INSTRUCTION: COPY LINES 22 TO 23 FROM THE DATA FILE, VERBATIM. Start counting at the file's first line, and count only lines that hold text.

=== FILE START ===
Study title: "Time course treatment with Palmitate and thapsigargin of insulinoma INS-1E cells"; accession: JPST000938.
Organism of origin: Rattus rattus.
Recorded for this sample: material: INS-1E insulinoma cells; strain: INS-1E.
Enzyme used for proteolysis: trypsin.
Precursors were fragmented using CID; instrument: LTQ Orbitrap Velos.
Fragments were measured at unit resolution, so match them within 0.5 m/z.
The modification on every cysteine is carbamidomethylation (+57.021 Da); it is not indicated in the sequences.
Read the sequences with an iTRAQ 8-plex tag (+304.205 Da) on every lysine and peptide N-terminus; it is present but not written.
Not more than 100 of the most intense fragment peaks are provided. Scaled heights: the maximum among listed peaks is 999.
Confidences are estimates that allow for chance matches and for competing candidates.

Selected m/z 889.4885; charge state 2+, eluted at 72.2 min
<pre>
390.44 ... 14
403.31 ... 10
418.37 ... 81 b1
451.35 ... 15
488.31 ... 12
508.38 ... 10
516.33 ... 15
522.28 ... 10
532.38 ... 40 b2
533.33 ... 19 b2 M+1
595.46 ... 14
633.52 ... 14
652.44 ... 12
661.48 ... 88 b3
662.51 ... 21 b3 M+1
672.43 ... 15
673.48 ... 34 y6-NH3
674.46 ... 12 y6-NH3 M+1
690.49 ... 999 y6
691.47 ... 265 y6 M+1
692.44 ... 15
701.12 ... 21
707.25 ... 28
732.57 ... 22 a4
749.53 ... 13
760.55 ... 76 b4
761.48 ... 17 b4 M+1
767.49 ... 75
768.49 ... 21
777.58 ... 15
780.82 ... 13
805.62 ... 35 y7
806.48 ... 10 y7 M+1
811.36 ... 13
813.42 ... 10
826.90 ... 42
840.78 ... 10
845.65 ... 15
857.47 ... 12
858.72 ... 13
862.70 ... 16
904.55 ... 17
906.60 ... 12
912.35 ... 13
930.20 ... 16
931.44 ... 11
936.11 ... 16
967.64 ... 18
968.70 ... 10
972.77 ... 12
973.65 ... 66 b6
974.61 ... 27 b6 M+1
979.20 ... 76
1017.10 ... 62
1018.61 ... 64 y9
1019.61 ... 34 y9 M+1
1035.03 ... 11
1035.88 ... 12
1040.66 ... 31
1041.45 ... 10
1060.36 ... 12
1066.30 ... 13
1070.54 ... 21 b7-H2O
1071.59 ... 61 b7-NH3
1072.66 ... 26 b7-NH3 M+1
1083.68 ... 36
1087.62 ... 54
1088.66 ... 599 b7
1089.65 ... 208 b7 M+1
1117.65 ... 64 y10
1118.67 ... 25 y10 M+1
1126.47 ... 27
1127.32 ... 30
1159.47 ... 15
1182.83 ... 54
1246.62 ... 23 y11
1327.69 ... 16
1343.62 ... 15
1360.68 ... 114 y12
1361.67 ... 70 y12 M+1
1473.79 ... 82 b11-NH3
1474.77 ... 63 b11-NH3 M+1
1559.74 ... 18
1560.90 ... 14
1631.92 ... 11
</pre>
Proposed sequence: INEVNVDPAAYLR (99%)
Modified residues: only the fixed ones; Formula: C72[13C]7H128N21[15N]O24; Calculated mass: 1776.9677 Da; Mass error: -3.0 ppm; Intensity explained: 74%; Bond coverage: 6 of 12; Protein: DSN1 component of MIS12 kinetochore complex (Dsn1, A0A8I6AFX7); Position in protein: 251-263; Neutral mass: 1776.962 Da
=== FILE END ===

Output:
533.33 ... 19 b2 M+1
595.46 ... 14